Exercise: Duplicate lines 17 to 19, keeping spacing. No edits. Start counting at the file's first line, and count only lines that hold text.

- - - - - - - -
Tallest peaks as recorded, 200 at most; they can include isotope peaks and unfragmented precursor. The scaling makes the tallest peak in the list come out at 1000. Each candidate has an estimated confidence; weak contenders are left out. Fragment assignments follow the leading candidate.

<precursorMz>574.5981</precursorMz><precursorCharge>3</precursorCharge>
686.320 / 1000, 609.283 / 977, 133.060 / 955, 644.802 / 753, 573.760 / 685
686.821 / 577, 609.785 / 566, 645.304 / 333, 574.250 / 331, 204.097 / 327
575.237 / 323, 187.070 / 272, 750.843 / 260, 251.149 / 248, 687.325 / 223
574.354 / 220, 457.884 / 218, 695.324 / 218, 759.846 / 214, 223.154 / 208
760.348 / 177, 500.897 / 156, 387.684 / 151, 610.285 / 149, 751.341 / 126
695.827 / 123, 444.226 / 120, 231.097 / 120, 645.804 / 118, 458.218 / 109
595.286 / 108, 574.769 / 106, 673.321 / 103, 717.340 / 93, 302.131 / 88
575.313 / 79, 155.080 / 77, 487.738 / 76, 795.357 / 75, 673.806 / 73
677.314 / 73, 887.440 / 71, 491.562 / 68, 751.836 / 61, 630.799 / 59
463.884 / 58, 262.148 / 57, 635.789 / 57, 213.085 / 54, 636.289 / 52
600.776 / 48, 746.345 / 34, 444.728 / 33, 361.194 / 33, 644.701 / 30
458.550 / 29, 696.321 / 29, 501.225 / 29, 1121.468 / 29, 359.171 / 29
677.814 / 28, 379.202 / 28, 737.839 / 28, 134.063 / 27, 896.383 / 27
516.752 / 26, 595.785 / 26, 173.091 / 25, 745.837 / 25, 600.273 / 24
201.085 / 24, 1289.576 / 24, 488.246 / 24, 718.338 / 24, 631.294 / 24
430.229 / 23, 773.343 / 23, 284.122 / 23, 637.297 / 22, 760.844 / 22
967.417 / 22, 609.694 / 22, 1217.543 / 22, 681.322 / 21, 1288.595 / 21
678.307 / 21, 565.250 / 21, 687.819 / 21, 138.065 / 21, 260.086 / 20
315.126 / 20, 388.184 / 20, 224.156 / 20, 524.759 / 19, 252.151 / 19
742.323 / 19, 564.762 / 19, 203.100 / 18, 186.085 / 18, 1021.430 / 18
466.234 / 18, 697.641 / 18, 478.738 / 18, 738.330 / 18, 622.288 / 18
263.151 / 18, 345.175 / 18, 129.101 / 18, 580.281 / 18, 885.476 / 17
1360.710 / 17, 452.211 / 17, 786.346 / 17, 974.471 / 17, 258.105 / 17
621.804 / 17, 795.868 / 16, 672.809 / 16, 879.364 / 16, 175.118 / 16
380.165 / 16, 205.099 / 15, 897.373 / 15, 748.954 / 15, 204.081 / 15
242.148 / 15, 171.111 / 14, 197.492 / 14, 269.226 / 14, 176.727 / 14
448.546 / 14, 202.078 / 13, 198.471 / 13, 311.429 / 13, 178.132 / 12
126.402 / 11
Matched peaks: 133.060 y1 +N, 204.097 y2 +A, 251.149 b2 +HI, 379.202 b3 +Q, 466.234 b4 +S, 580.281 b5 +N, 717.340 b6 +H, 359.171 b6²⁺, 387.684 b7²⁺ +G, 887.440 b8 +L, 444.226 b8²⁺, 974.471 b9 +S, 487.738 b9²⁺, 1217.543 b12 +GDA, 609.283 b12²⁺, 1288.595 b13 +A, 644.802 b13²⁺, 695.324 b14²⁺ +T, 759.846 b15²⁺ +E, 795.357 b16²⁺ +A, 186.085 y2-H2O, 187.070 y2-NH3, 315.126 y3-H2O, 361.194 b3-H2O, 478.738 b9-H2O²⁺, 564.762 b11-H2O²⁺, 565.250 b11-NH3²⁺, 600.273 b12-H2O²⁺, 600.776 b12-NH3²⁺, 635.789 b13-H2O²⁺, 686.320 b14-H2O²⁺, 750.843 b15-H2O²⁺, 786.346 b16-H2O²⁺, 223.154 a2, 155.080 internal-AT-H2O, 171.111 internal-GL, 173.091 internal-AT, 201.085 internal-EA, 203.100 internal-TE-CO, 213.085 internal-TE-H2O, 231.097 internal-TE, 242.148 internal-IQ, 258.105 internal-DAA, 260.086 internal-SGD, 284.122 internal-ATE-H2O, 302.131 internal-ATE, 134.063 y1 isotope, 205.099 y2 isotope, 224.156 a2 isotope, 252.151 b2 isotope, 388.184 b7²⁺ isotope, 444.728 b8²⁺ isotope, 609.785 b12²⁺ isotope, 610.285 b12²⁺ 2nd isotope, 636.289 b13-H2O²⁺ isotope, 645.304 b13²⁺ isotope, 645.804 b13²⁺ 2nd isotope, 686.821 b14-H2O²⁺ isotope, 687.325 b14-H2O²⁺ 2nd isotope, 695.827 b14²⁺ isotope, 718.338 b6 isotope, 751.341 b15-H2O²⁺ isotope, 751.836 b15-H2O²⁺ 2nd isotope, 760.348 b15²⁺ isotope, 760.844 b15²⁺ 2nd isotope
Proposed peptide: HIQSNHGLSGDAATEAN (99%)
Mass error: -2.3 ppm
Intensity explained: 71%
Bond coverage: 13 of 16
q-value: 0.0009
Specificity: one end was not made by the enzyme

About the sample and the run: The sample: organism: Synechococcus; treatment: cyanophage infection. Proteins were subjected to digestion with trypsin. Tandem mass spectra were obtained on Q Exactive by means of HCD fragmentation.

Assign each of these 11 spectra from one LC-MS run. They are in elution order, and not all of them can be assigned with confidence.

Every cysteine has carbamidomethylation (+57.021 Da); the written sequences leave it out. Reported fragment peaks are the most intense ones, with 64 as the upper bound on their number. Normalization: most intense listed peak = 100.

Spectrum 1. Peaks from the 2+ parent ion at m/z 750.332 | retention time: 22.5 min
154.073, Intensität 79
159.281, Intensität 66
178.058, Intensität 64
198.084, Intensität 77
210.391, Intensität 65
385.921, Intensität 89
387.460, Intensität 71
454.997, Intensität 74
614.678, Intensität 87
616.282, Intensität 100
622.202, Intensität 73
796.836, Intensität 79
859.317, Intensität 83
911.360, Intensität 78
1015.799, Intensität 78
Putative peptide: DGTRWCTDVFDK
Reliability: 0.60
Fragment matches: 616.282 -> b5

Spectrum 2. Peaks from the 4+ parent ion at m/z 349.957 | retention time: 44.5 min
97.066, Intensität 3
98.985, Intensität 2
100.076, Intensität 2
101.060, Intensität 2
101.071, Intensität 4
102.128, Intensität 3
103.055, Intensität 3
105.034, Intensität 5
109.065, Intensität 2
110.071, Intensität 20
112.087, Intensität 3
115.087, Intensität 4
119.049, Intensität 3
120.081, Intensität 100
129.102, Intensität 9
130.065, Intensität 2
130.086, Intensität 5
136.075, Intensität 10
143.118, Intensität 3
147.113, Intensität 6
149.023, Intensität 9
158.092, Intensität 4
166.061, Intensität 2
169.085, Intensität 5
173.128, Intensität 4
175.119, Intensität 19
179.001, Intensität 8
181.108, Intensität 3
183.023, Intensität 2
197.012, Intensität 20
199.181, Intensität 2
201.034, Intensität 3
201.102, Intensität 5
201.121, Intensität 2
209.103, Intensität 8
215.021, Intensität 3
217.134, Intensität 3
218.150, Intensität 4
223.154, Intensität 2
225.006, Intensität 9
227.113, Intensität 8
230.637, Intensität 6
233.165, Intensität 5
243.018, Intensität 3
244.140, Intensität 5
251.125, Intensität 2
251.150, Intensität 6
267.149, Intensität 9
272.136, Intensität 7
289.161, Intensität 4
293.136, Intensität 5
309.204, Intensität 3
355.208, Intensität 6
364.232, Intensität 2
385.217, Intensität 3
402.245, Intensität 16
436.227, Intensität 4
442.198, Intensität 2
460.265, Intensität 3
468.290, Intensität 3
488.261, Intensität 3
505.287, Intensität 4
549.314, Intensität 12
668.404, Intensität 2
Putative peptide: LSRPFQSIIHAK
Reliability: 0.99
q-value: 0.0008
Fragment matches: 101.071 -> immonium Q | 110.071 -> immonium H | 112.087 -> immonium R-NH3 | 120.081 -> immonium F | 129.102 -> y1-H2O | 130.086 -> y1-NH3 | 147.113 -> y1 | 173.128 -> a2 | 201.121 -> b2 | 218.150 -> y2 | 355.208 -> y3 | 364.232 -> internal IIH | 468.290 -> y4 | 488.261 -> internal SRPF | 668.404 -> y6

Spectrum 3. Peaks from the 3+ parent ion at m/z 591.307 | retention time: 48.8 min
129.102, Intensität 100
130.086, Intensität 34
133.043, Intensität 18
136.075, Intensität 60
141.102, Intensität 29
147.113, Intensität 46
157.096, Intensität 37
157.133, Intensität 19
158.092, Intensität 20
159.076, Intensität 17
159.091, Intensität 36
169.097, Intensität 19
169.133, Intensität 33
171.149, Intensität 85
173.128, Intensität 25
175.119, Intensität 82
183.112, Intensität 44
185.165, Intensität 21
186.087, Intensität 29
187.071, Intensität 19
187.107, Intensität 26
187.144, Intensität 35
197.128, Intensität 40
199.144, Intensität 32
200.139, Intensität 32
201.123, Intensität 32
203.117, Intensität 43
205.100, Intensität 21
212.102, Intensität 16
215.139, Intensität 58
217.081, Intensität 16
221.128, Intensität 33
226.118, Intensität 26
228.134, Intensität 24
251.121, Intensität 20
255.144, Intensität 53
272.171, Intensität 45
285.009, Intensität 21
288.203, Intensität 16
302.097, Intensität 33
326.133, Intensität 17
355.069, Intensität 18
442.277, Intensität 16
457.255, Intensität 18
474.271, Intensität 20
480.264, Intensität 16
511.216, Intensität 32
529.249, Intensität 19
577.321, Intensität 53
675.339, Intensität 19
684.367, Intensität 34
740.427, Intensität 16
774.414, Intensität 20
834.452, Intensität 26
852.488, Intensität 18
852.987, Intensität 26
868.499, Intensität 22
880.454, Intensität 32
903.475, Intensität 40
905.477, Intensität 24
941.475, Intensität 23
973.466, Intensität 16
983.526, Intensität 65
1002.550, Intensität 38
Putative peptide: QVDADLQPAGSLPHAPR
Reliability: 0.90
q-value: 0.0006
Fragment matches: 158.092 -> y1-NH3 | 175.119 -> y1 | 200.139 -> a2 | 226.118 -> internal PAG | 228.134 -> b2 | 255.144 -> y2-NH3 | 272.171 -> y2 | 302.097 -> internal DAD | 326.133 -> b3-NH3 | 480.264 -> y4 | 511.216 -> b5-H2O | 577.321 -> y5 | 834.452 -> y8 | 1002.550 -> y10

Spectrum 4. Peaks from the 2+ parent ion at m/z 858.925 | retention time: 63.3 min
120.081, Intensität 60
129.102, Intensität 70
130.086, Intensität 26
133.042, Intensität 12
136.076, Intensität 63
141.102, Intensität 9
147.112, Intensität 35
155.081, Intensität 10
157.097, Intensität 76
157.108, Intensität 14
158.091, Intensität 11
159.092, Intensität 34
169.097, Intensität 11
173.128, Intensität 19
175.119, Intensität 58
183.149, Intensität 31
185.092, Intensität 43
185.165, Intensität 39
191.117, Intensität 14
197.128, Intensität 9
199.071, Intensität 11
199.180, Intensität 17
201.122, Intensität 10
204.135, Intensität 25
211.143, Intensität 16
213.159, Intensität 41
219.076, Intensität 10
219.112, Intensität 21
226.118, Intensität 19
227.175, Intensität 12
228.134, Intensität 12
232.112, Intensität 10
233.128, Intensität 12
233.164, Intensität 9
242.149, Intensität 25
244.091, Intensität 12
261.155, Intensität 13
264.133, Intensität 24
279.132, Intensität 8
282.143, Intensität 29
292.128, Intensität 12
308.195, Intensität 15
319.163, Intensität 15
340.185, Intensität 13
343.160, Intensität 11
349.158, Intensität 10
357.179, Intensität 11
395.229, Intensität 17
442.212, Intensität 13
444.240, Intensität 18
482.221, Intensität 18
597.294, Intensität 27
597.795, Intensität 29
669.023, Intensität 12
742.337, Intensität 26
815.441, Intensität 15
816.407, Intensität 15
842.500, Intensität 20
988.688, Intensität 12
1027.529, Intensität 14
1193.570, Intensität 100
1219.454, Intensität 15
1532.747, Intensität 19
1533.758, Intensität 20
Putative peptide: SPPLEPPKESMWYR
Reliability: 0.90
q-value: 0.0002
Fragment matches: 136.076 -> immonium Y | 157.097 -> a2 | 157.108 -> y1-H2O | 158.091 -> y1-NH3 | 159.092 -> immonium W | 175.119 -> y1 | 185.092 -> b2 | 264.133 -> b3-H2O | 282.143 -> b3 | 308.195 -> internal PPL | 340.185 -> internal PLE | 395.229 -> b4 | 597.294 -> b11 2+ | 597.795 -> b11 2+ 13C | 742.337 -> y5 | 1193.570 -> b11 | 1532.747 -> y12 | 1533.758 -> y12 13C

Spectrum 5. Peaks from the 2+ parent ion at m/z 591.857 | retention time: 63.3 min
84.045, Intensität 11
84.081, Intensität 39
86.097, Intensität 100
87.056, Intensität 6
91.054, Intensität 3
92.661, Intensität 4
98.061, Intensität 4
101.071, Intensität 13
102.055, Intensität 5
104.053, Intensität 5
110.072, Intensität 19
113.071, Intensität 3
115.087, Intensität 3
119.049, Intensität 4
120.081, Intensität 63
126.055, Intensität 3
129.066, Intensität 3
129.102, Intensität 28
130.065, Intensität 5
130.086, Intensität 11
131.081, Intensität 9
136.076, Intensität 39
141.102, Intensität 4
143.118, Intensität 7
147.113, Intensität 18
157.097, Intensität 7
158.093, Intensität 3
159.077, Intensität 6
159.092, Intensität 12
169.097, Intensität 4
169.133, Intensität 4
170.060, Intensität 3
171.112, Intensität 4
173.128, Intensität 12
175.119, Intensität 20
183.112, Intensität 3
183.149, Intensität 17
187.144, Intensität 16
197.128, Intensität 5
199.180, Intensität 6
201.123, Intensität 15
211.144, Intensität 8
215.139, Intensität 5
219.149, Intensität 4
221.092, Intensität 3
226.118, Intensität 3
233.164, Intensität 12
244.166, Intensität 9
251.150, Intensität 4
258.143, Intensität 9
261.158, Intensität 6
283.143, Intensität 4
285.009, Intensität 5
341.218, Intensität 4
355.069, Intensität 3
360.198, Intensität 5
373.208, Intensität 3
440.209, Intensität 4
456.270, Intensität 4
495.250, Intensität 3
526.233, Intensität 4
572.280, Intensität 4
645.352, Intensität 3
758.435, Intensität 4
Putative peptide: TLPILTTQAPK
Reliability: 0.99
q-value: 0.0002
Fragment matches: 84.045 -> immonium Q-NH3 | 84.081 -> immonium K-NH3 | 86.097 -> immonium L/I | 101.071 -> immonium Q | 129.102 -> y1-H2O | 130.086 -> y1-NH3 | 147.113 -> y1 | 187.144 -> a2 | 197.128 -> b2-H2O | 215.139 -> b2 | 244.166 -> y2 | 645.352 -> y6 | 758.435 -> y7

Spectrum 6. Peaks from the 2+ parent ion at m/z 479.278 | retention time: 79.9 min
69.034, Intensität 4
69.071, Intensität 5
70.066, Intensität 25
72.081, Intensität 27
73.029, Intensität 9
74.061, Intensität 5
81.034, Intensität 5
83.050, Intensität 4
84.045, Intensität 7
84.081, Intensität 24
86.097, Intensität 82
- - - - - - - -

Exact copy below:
201.085 / 24, 1289.576 / 24, 488.246 / 24, 718.338 / 24, 631.294 / 24
430.229 / 23, 773.343 / 23, 284.122 / 23, 637.297 / 22, 760.844 / 22
967.417 / 22, 609.694 / 22, 1217.543 / 22, 681.322 / 21, 1288.595 / 21